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Quasi-periodic injections of relativistic electrons in Saturn’s outer magnetosphere

Research output: Contribution to journalJournal article

Published
  • E. Roussos
  • N. Krupp
  • D.G. Mitchell
  • C. Paranicas
  • S.M. Krimigis
  • M. Andriopoulou
  • B. Palmaerts
  • W.S. Kurth
  • S.V. Badman
  • A. Masters
  • M.K. Dougherty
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<mark>Journal publication date</mark>1/01/2016
<mark>Journal</mark>Icarus
Volume263
Number of pages16
Pages (from-to)101-116
<mark>State</mark>Published
Early online date28/04/15
<mark>Original language</mark>English

Abstract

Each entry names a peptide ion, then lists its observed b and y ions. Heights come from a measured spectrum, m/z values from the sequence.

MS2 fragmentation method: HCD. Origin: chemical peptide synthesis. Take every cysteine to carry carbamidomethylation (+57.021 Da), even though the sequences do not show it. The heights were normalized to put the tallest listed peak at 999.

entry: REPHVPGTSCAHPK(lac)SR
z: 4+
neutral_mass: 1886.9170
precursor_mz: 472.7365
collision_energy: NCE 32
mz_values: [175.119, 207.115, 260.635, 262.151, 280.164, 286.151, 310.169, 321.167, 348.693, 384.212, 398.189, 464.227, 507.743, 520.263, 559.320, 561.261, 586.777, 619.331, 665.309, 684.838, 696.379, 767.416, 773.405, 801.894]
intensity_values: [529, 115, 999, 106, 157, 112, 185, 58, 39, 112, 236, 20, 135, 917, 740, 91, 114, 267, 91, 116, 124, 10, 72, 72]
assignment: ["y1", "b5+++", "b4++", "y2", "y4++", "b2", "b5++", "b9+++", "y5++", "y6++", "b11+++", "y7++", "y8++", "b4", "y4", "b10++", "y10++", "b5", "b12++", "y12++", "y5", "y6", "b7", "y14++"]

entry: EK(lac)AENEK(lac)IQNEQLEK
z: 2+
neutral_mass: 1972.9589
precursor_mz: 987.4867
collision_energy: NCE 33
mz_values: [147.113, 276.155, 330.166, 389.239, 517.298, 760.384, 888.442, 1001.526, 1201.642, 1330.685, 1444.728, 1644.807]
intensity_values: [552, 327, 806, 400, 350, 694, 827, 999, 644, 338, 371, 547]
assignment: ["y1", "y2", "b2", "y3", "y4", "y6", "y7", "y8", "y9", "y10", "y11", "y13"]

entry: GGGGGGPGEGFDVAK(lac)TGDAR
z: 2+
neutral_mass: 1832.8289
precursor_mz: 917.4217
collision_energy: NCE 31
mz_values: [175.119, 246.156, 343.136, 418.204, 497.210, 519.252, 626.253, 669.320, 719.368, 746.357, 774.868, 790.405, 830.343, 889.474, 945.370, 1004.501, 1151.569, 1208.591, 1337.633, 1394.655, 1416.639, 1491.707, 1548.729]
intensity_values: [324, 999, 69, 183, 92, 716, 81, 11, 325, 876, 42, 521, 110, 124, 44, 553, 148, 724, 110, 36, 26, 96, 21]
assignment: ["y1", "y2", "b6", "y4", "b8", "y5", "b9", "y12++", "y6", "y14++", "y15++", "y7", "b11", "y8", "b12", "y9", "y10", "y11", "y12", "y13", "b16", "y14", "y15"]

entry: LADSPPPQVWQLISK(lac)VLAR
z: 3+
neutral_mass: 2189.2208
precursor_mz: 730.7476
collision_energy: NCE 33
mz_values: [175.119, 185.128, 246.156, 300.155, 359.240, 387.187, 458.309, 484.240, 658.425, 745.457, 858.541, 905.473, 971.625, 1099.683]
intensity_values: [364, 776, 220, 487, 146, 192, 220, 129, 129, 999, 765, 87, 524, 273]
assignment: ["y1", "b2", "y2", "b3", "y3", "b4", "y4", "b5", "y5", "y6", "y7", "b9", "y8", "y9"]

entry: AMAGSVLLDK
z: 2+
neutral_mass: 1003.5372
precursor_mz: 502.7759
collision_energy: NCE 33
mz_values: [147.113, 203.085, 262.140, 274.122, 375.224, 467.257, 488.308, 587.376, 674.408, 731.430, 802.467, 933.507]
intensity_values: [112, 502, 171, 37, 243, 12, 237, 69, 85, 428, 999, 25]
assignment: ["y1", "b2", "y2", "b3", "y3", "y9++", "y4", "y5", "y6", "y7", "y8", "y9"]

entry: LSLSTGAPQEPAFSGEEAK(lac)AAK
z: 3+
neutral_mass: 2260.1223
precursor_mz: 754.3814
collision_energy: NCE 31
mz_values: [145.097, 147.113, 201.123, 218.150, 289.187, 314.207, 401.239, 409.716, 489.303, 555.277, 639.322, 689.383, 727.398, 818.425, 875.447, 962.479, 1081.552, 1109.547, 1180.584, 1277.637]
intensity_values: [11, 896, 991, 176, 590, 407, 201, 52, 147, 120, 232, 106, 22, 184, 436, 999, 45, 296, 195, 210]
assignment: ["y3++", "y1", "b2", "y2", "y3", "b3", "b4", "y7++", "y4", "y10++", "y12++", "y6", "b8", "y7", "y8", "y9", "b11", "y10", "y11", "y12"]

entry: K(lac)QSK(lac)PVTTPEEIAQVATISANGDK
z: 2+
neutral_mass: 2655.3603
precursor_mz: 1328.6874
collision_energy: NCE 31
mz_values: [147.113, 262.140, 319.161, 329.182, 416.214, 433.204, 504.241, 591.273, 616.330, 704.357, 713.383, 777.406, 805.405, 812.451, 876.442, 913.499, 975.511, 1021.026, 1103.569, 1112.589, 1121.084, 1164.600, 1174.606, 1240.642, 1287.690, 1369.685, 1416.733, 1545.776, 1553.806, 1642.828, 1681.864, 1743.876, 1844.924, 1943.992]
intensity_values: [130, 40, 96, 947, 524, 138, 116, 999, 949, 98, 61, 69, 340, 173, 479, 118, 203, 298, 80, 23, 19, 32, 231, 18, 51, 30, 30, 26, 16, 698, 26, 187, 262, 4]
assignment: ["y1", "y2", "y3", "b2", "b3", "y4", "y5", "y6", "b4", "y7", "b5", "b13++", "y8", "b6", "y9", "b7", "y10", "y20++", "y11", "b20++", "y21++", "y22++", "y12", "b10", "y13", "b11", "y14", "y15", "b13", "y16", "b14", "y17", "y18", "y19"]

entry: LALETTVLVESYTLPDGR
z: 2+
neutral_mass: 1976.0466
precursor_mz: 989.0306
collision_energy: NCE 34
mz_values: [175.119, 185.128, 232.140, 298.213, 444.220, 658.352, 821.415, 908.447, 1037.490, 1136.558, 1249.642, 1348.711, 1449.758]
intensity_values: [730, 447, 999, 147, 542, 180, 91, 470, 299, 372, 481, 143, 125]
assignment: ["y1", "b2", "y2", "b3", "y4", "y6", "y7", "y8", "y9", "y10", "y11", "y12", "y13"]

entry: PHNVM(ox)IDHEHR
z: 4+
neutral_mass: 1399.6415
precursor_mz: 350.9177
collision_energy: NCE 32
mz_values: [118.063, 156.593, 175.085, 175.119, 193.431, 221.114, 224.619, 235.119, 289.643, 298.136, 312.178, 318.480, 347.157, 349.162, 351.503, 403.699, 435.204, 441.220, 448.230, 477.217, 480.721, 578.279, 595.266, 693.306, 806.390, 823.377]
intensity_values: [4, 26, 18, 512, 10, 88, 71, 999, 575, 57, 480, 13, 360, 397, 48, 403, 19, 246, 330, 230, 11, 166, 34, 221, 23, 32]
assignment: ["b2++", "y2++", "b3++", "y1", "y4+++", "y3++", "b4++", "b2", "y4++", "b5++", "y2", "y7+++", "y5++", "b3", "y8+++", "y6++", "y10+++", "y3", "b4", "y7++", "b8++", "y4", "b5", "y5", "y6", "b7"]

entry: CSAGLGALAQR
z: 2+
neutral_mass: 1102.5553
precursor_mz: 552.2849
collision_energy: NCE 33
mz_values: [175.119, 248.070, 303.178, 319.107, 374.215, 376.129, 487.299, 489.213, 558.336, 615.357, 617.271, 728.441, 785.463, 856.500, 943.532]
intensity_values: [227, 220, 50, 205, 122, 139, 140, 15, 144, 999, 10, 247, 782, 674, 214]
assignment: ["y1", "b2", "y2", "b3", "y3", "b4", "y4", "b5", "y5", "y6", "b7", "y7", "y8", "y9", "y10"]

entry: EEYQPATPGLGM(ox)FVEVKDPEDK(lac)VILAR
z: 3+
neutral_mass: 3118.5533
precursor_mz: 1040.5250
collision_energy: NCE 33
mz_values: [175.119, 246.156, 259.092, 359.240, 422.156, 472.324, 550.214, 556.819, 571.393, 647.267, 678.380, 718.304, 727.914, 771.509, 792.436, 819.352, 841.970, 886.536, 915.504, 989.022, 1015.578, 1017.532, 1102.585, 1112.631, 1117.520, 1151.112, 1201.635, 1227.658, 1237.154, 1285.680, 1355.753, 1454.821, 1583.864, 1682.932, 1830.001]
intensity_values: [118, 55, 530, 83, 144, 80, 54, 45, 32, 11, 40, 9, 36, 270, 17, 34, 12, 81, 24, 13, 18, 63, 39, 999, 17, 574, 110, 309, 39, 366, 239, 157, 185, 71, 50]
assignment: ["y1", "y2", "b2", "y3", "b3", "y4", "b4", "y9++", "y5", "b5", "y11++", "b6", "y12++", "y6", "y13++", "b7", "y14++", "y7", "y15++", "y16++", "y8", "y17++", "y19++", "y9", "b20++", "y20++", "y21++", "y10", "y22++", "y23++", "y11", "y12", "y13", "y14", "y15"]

Quasi-periodic, short-period injections of relativistic electrons have been observed in both Jupiter’s and Saturn’s magnetospheres, but understanding their origin or significance has been challenging, primarily due to the limited number of in-situ observations of such events by past flyby missions. Here we present the first survey of such injections in an outer planetary magnetosphere using almost nine years of energetic charged particle and magnetic field measurements at Saturn. We focus on events with a characteristic period of about 60–70 min (QP60, where QP stands for quasi-periodic). We find that the majority of QP60, which are very common in the outer magnetosphere, map outside Titan’s orbit. QP60 are also observed over a very wide range of local times and latitudes. A local time asymmetry in their distribution is the most striking feature, with QP60 at dusk being between 5 and 25 times more frequent than at dawn. Field-line tracing and pitch angle distributions suggest that most events at dusk reside on closed field lines. They are distributed either near the magnetopause, or, in the case of the post-dusk (or pre-midnight) sector, up to about 30 RSRS inside it, along an area extending parallel to the dawn–dusk direction. QP60 at dawn map either on open field lines and/or near the magnetopause. Both the asymmetries and varying mapping characteristics as a function of local time indicate that generation of QP60 cannot be assigned to a single process. The locations of QP60 seem to trace sites that reconnection is expected to take place. In that respect, the subset of events observed post-dusk and deep inside the magnetopause may be directly or indirectly linked to the Vasyliunas reconnection cycle, while magnetopause reconnection/Kelvin–Helmholtz (KH) instability could be invoked to explain all other events at the duskside. Using similar arguments, injections at the dawnside magnetosphere may result from solar-wind induced storms and/or magnetopause reconnection/KH-instability. Still, we cannot exclude that the apparent collocation of QP60 with expected reconnection sites is coincidental. given also the large uncertainties in field line tracing with the available magnetic field models. The intensity of the QP60 spectrum is strong enough such that if transport processes allow, these injections can be a very important source of energetic electrons for the inner saturnian magnetosphere or the heliosphere. We also observe that electrons in a QP60 can be accelerated at least up to 6 MeV and that the distribution of QP60 appears to trace well the aurora’s local time structure, an observation that may have implications about high-latitude electron acceleration and the connection of these events to auroral dynamics. Despite these new findings, it is still unclear what determines the rather well-defined 60 to 70-min period of the electron bursts and how electrons can rapidly reach several MeV.